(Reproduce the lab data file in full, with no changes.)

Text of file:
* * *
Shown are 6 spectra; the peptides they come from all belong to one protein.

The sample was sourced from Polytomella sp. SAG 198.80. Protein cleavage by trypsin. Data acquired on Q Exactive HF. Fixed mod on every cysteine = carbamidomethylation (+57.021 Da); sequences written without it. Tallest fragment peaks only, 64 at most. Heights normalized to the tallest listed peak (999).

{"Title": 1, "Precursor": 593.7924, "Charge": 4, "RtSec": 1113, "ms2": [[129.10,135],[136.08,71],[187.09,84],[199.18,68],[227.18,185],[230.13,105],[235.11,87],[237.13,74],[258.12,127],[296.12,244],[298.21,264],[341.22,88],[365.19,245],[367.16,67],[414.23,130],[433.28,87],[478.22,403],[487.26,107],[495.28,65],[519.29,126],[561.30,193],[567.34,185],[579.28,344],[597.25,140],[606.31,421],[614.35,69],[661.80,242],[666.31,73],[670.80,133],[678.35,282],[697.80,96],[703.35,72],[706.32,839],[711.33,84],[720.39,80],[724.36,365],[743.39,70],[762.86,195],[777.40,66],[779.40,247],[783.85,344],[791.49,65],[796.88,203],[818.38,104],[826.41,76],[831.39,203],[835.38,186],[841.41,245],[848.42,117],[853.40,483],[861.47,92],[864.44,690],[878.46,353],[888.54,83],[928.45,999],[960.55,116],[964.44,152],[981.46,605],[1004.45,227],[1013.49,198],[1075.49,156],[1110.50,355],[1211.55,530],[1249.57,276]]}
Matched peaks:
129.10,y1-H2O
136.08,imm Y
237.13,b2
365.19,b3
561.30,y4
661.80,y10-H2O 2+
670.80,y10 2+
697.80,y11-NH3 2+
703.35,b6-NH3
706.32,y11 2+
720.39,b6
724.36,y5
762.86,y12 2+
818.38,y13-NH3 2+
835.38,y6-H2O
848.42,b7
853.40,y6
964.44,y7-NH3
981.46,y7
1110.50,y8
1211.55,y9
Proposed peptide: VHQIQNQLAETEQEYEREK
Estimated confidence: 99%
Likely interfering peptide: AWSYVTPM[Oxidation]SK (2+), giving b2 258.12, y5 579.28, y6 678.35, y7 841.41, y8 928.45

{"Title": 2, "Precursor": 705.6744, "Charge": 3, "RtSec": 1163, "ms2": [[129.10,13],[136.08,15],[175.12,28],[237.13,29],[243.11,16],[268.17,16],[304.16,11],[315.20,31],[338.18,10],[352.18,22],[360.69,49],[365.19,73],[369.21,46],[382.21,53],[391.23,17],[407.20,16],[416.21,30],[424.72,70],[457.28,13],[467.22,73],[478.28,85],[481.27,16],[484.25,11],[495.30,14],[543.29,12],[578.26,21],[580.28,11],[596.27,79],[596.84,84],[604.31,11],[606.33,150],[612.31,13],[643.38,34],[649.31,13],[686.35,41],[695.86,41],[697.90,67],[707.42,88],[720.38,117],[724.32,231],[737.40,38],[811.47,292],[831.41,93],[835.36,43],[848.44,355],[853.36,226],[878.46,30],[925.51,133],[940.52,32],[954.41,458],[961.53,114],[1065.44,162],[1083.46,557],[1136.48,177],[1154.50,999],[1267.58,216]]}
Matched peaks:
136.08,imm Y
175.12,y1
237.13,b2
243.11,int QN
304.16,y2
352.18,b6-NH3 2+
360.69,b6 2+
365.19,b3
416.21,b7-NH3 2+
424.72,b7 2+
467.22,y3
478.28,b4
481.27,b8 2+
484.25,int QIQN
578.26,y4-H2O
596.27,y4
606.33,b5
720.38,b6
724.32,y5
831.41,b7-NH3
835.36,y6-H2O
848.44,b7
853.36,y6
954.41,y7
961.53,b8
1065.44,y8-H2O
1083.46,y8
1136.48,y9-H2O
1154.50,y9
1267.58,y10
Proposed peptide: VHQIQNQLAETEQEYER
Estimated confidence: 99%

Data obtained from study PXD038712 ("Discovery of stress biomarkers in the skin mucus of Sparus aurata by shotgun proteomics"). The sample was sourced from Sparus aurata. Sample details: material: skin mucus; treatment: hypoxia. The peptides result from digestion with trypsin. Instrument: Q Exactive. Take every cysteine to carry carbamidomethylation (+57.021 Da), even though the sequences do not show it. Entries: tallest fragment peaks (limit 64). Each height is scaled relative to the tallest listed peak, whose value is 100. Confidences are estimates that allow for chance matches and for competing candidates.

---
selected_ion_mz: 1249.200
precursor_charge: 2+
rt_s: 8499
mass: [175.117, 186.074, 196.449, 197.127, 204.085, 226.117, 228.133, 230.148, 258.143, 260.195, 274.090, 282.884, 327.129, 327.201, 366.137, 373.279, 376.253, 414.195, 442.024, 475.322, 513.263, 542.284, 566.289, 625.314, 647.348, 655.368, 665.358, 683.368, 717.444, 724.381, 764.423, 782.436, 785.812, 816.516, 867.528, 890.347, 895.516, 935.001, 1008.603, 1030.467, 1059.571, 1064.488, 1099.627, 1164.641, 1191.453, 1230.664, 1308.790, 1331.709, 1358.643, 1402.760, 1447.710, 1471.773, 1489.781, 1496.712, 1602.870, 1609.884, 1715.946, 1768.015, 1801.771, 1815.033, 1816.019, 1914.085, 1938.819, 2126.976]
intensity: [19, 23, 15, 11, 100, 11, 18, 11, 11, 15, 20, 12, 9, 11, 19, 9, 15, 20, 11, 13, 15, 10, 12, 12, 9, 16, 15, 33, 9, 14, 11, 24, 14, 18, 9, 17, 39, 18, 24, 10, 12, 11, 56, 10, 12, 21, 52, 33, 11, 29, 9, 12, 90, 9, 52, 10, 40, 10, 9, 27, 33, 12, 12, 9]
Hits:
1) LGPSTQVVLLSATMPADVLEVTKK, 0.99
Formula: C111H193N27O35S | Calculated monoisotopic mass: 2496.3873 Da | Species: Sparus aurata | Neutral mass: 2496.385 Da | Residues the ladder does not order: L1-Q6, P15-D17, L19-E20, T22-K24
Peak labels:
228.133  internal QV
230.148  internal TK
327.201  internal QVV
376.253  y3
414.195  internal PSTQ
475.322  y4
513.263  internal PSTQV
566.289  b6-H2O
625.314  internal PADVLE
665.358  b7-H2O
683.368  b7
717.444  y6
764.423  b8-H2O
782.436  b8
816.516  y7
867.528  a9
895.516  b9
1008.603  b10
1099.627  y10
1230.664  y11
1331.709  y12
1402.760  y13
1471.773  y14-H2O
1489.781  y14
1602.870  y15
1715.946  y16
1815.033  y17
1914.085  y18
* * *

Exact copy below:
Shown are 6 spectra; the peptides they come from all belong to one protein.

The sample was sourced from Polytomella sp. SAG 198.80. Protein cleavage by trypsin. Data acquired on Q Exactive HF. Fixed mod on every cysteine = carbamidomethylation (+57.021 Da); sequences written without it. Tallest fragment peaks only, 64 at most. Heights normalized to the tallest listed peak (999).

{"Title": 1, "Precursor": 593.7924, "Charge": 4, "RtSec": 1113, "ms2": [[129.10,135],[136.08,71],[187.09,84],[199.18,68],[227.18,185],[230.13,105],[235.11,87],[237.13,74],[258.12,127],[296.12,244],[298.21,264],[341.22,88],[365.19,245],[367.16,67],[414.23,130],[433.28,87],[478.22,403],[487.26,107],[495.28,65],[519.29,126],[561.30,193],[567.34,185],[579.28,344],[597.25,140],[606.31,421],[614.35,69],[661.80,242],[666.31,73],[670.80,133],[678.35,282],[697.80,96],[703.35,72],[706.32,839],[711.33,84],[720.39,80],[724.36,365],[743.39,70],[762.86,195],[777.40,66],[779.40,247],[783.85,344],[791.49,65],[796.88,203],[818.38,104],[826.41,76],[831.39,203],[835.38,186],[841.41,245],[848.42,117],[853.40,483],[861.47,92],[864.44,690],[878.46,353],[888.54,83],[928.45,999],[960.55,116],[964.44,152],[981.46,605],[1004.45,227],[1013.49,198],[1075.49,156],[1110.50,355],[1211.55,530],[1249.57,276]]}
Matched peaks:
129.10,y1-H2O
136.08,imm Y
237.13,b2
365.19,b3
561.30,y4
661.80,y10-H2O 2+
670.80,y10 2+
697.80,y11-NH3 2+
703.35,b6-NH3
706.32,y11 2+
720.39,b6
724.36,y5
762.86,y12 2+
818.38,y13-NH3 2+
835.38,y6-H2O
848.42,b7
853.40,y6
964.44,y7-NH3
981.46,y7
1110.50,y8
1211.55,y9
Proposed peptide: VHQIQNQLAETEQEYEREK
Estimated confidence: 99%
Likely interfering peptide: AWSYVTPM[Oxidation]SK (2+), giving b2 258.12, y5 579.28, y6 678.35, y7 841.41, y8 928.45

{"Title": 2, "Precursor": 705.6744, "Charge": 3, "RtSec": 1163, "ms2": [[129.10,13],[136.08,15],[175.12,28],[237.13,29],[243.11,16],[268.17,16],[304.16,11],[315.20,31],[338.18,10],[352.18,22],[360.69,49],[365.19,73],[369.21,46],[382.21,53],[391.23,17],[407.20,16],[416.21,30],[424.72,70],[457.28,13],[467.22,73],[478.28,85],[481.27,16],[484.25,11],[495.30,14],[543.29,12],[578.26,21],[580.28,11],[596.27,79],[596.84,84],[604.31,11],[606.33,150],[612.31,13],[643.38,34],[649.31,13],[686.35,41],[695.86,41],[697.90,67],[707.42,88],[720.38,117],[724.32,231],[737.40,38],[811.47,292],[831.41,93],[835.36,43],[848.44,355],[853.36,226],[878.46,30],[925.51,133],[940.52,32],[954.41,458],[961.53,114],[1065.44,162],[1083.46,557],[1136.48,177],[1154.50,999],[1267.58,216]]}
Matched peaks:
136.08,imm Y
175.12,y1
237.13,b2
243.11,int QN
304.16,y2
352.18,b6-NH3 2+
360.69,b6 2+
365.19,b3
416.21,b7-NH3 2+
424.72,b7 2+
467.22,y3
478.28,b4
481.27,b8 2+
484.25,int QIQN
578.26,y4-H2O
596.27,y4
606.33,b5
720.38,b6
724.32,y5
831.41,b7-NH3
835.36,y6-H2O
848.44,b7
853.36,y6
954.41,y7
961.53,b8
1065.44,y8-H2O
1083.46,y8
1136.48,y9-H2O
1154.50,y9
1267.58,y10
Proposed peptide: VHQIQNQLAETEQEYER
Estimated confidence: 99%

Data obtained from study PXD038712 ("Discovery of stress biomarkers in the skin mucus of Sparus aurata by shotgun proteomics"). The sample was sourced from Sparus aurata. Sample details: material: skin mucus; treatment: hypoxia. The peptides result from digestion with trypsin. Instrument: Q Exactive. Take every cysteine to carry carbamidomethylation (+57.021 Da), even though the sequences do not show it. Entries: tallest fragment peaks (limit 64). Each height is scaled relative to the tallest listed peak, whose value is 100. Confidences are estimates that allow for chance matches and for competing candidates.

---
selected_ion_mz: 1249.200
precursor_charge: 2+
rt_s: 8499
mass: [175.117, 186.074, 196.449, 197.127, 204.085, 226.117, 228.133, 230.148, 258.143, 260.195, 274.090, 282.884, 327.129, 327.201, 366.137, 373.279, 376.253, 414.195, 442.024, 475.322, 513.263, 542.284, 566.289, 625.314, 647.348, 655.368, 665.358, 683.368, 717.444, 724.381, 764.423, 782.436, 785.812, 816.516, 867.528, 890.347, 895.516, 935.001, 1008.603, 1030.467, 1059.571, 1064.488, 1099.627, 1164.641, 1191.453, 1230.664, 1308.790, 1331.709, 1358.643, 1402.760, 1447.710, 1471.773, 1489.781, 1496.712, 1602.870, 1609.884, 1715.946, 1768.015, 1801.771, 1815.033, 1816.019, 1914.085, 1938.819, 2126.976]
intensity: [19, 23, 15, 11, 100, 11, 18, 11, 11, 15, 20, 12, 9, 11, 19, 9, 15, 20, 11, 13, 15, 10, 12, 12, 9, 16, 15, 33, 9, 14, 11, 24, 14, 18, 9, 17, 39, 18, 24, 10, 12, 11, 56, 10, 12, 21, 52, 33, 11, 29, 9, 12, 90, 9, 52, 10, 40, 10, 9, 27, 33, 12, 12, 9]
Hits:
1) LGPSTQVVLLSATMPADVLEVTKK, 0.99
Formula: C111H193N27O35S | Calculated monoisotopic mass: 2496.3873 Da | Species: Sparus aurata | Neutral mass: 2496.385 Da | Residues the ladder does not order: L1-Q6, P15-D17, L19-E20, T22-K24
Peak labels:
228.133  internal QV
230.148  internal TK
327.201  internal QVV
376.253  y3
414.195  internal PSTQ
475.322  y4
513.263  internal PSTQV
566.289  b6-H2O
625.314  internal PADVLE
665.358  b7-H2O
683.368  b7
717.444  y6
764.423  b8-H2O
782.436  b8
816.516  y7
867.528  a9
895.516  b9
1008.603  b10
1099.627  y10
1230.664  y11
1331.709  y12
1402.760  y13
1471.773  y14-H2O
1489.781  y14
1602.870  y15
1715.946  y16
1815.033  y17
1914.085  y18